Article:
THE World Press Freedom Day comes at a time when threats, intimidation and even killings of journalists for their work has become a norm in repressive regimes, including the world’s oldest democracy, the United States where one Mexican journalist, Emilio Guiterez Soto has been jailed.
He faces deportation by the Trump administration, a decade after fleeing from Mexico in fear for his life after being named on a hit list of journalists.
Back at home, Namibia’s ranking has fallen to the 26th on the latest reporters without borders index, being overtaken by Ghana at 23 and irking concerns amongst the media landscape as well as government.
The main factor attributed to Namibia’s decline on the index could be the lack of an access to Information law which compels public officials to avail information in public interest to journalist when prompted to do so.
While this is regrettable, it is worth highlighting that although the Minister of Information and Communication Technology, Stanley Simataa has expressed regret at Namibia’s decline, he has vowed to improve the country’s ranking amongst the top ten globally.
It is also heartening to note that government is taking media freedom very seriously and will speed up the tabling of the draft legislation on the Access to Information.
The lack of legal obligation on public officials to avail information to the media helps to deprive readers of vital news to helps them make informed decisions about their own welfare and the future of the country.
The absence of legislation to compel public officials to be accountable to the media has always helped to shield corrupt officials to justify their non-responsiveness to media queries. It has also forced journalists to resort to unorthodox means of obtaining information which has made investigative journalism a very difficult task to accomplish.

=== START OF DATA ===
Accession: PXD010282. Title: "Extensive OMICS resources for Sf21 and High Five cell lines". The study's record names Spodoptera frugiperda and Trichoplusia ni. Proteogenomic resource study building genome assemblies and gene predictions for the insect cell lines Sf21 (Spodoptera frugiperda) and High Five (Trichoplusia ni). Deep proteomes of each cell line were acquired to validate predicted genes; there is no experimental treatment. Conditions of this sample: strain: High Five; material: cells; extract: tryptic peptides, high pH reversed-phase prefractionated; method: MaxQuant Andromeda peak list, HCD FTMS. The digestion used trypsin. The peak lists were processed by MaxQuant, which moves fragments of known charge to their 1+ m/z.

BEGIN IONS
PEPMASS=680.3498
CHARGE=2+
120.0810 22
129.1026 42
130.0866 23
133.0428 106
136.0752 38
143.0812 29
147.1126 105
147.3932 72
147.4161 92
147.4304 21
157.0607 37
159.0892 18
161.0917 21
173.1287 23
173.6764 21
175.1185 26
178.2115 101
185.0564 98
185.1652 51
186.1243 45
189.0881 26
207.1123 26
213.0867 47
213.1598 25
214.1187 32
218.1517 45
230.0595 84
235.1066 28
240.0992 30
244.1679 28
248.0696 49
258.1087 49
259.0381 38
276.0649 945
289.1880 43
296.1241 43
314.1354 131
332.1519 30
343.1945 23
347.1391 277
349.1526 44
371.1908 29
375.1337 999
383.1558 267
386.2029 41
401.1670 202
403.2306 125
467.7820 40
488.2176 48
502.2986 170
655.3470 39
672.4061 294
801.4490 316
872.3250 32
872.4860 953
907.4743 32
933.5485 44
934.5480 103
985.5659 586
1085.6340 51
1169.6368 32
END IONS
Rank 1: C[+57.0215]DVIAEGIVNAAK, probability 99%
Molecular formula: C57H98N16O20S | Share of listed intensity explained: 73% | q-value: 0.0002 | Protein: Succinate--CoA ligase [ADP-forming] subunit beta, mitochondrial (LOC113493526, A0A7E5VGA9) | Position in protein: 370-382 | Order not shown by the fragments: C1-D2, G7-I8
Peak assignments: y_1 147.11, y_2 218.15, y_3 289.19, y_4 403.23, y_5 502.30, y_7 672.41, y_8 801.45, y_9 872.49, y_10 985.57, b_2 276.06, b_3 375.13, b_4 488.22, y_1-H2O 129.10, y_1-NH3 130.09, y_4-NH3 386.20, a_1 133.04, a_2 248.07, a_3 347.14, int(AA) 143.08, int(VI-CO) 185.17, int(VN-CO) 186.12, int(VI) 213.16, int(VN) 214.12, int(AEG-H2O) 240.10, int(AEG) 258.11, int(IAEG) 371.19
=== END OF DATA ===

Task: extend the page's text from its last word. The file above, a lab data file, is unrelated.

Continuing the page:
The Access to Information legislation will enhance efficiency and accurate reporting from journalists because currently it is even difficult to obtain municipal council minutes (which ought to be in the public domain) for fact checking.
The lack of such legislation has made it difficult for investigative journalism to thrive because, even if Namibia has an independent judiciary, it seems intolerable for journalists to err.
The consequences are harsh defamation suits which pulsate into chilling effects.
Some of our journalists have also endured insults and verbal attacks from influential and highly placed public officials who often take our reporting as offensive when exposing their dirt. Verbal violence could potentially lead to actual violence.
“Keeping Power in Check”, as this year’s World Press Freedom day Commemoration in Windhoek highlighted, can only be realized in a conducive and enabled legal environment where it is made impossible to conceal vital information.
Journalists need to be assured that they will be protected by law in executing their duties.
In retrospect, journalists, through the media bodies such as the Editors Forum of Namibia also need to devise means and ways how to mitigate the proliferation of fake news and vitriolic attacks by nameless figures on the social media.
We need to educate our readers to help distinguish between yellow journalism, vitriolic social media hogwash and authentic news through media literacy.
The World Press Freedom Day perhaps implores on Namibian journalists to revive our own interest bodies such as the Journalist Association of Namibia (JAN) and the Press Club to horn ou
Confidente. Lifting the Lid. Copyright © 2015